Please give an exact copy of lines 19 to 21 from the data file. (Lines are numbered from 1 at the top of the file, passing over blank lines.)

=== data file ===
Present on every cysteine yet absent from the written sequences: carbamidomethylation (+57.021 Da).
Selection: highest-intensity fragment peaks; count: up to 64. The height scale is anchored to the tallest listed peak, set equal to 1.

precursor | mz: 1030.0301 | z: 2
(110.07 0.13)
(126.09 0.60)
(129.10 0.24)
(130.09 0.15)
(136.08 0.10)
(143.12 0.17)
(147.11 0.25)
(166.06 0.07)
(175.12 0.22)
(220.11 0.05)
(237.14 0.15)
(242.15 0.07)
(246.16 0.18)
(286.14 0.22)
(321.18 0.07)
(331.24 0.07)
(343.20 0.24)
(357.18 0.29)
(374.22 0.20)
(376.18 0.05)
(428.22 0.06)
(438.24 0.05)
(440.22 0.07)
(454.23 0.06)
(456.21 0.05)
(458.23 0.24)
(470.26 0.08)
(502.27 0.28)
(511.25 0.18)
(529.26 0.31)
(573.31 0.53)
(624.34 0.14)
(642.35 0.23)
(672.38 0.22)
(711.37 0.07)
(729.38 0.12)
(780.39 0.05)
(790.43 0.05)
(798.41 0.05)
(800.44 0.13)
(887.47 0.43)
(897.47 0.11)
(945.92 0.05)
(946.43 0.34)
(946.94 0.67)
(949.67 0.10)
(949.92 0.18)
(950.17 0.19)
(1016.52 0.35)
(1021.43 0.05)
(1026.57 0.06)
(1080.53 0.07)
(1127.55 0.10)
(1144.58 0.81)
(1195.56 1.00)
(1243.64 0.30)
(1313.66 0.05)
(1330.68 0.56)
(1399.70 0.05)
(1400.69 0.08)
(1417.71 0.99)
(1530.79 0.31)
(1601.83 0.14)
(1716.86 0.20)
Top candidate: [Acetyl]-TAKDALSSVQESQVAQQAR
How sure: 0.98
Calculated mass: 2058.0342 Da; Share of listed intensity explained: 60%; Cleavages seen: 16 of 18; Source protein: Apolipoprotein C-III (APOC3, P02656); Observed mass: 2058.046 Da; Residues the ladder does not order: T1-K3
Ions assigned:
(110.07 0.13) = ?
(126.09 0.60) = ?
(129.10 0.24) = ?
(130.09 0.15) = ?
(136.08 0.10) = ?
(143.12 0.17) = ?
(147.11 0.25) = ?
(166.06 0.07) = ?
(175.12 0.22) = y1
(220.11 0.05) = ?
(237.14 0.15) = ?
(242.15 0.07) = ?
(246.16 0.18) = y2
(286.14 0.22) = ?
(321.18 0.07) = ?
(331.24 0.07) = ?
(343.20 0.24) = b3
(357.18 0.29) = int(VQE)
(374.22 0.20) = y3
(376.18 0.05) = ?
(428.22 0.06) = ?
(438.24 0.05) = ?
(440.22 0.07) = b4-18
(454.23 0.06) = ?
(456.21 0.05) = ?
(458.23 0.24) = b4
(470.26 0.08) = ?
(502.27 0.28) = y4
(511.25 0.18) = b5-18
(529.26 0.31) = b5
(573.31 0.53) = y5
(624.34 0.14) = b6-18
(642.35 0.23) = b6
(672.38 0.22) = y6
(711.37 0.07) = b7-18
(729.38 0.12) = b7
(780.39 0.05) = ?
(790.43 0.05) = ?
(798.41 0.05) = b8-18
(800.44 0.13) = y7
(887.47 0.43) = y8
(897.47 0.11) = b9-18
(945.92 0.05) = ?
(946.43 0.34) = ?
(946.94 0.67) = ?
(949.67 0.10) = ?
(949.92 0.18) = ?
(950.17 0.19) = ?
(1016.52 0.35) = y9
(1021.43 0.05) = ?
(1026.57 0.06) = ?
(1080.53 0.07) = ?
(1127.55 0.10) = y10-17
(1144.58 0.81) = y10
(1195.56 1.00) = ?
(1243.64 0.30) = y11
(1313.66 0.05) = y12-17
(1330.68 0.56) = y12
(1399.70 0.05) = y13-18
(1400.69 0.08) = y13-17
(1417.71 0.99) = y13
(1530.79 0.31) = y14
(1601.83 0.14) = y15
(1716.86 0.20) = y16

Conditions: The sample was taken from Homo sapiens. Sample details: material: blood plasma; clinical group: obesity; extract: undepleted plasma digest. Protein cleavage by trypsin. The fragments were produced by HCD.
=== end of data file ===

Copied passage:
(331.24 0.07)
(343.20 0.24)
(357.18 0.29)